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John Rae Centre will celebrate Orkney, the Arctic, and the Inuit


I do love this image created by Orcadian photographer James Grieve. He has combined photos of the Stromness statue of explorer John Rae and the Hall of Clestrain, where Rae was born in 1813. Having visited the Hall a few times over the years, I still most vividly remember the first time, in 1998, when the building was in rougher shape and Orcadians were just beginning their long struggle to restore the landmark edifice to its original splendour. In 2013, this initiative gained impetus with the formation of the John Rae Society. The Society is bent on turning the Hall into a John Rae Centre celebrating the links between Orkney, the Canadian Arctic, and John Rae's Inuit and First Nations allies. OK, I may have mentioned this once or twice. But those just discovering Rae might enjoy reading about when the Society purchased the Hall or the unveiling of the National Commemorative Plaque, or look, here's an Open Letter to the Explorer on His Birthday.  A more comprehensive narrative is coming in September, when HarperCollins Canada publishes Dead Reckoning: The Untold Story of the Northwest Passage. Meanwhile, to achieve its objective, the John Rae Society has launched a Go Fund Me campaign. Turn the Hall of Clestrain into a John Rae Centre? All I can say is YES!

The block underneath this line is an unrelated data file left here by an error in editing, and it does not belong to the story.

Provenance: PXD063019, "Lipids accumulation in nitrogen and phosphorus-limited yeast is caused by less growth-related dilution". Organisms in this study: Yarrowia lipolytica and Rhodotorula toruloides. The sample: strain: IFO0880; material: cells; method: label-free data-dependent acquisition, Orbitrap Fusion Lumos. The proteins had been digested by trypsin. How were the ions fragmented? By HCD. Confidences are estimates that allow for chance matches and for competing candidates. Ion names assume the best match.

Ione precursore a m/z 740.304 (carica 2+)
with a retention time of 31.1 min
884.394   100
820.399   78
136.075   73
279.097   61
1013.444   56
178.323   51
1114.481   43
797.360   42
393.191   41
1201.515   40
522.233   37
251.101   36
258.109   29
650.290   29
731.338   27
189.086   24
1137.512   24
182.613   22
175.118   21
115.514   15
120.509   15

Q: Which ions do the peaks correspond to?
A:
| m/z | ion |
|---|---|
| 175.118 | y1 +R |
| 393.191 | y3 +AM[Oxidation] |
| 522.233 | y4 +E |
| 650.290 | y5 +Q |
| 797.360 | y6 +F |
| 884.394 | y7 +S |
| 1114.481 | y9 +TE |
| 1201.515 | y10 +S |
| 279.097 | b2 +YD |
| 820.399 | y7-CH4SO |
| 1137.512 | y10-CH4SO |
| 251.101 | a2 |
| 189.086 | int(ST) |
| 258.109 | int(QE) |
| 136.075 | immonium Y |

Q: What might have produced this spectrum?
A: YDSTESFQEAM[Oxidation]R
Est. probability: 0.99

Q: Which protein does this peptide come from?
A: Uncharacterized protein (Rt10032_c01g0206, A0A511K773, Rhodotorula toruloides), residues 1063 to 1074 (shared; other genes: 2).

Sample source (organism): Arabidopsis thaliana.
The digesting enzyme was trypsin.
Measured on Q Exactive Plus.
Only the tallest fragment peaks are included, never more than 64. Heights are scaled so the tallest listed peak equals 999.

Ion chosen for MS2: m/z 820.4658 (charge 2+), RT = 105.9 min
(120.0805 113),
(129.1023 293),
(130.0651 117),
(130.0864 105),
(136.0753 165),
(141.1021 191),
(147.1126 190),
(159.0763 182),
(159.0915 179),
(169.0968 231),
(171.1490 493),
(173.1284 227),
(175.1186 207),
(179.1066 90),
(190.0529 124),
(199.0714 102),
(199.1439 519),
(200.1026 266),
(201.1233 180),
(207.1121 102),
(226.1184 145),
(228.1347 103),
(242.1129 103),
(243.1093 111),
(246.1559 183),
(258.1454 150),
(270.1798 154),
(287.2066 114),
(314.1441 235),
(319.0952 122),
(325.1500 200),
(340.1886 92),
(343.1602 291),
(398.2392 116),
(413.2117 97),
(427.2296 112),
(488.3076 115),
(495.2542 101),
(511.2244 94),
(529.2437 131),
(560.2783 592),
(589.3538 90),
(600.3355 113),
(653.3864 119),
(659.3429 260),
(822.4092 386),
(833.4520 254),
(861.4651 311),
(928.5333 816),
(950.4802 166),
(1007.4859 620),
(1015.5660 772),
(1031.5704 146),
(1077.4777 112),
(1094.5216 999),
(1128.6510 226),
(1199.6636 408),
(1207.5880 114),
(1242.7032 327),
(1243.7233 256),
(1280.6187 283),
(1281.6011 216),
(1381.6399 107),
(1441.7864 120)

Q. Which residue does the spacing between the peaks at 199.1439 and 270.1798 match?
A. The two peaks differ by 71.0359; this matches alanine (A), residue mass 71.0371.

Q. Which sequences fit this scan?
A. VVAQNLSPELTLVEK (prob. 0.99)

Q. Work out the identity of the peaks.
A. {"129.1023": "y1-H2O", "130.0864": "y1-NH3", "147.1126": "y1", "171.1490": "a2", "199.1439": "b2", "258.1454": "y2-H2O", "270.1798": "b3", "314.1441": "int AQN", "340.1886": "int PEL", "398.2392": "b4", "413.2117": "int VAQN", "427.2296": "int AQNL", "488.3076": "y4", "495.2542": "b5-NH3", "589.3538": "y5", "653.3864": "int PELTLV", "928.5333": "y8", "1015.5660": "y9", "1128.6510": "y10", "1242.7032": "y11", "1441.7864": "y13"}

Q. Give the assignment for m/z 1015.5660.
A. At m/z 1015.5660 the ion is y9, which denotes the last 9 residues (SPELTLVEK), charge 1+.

Ken McGoogan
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1 comment:

The Furry Gnome said...

Glad to see such progress! I well remember being there and hearing you lament the stae of the building (and Rae's reputation) in 2011. You must get a lot of satisfaction from this.

Before turning mainly to books about arctic exploration and Canadian history, Ken McGoogan worked for two decades as a journalist at major dailies in Toronto, Calgary, and Montreal. He teaches creative nonfiction writing through the University of Toronto and in the MFA program at King’s College in Halifax. Ken served as chair of the Public Lending Right Commission, has written recently for Canada’s History, Canadian Geographic, and Maclean’s, and sails with Adventure Canada as a resource historian. Based in Toronto, he has given talks and presentations across Canada, from Dawson City to Dartmouth, and in places as different as Edinburgh, Melbourne, and Hobart.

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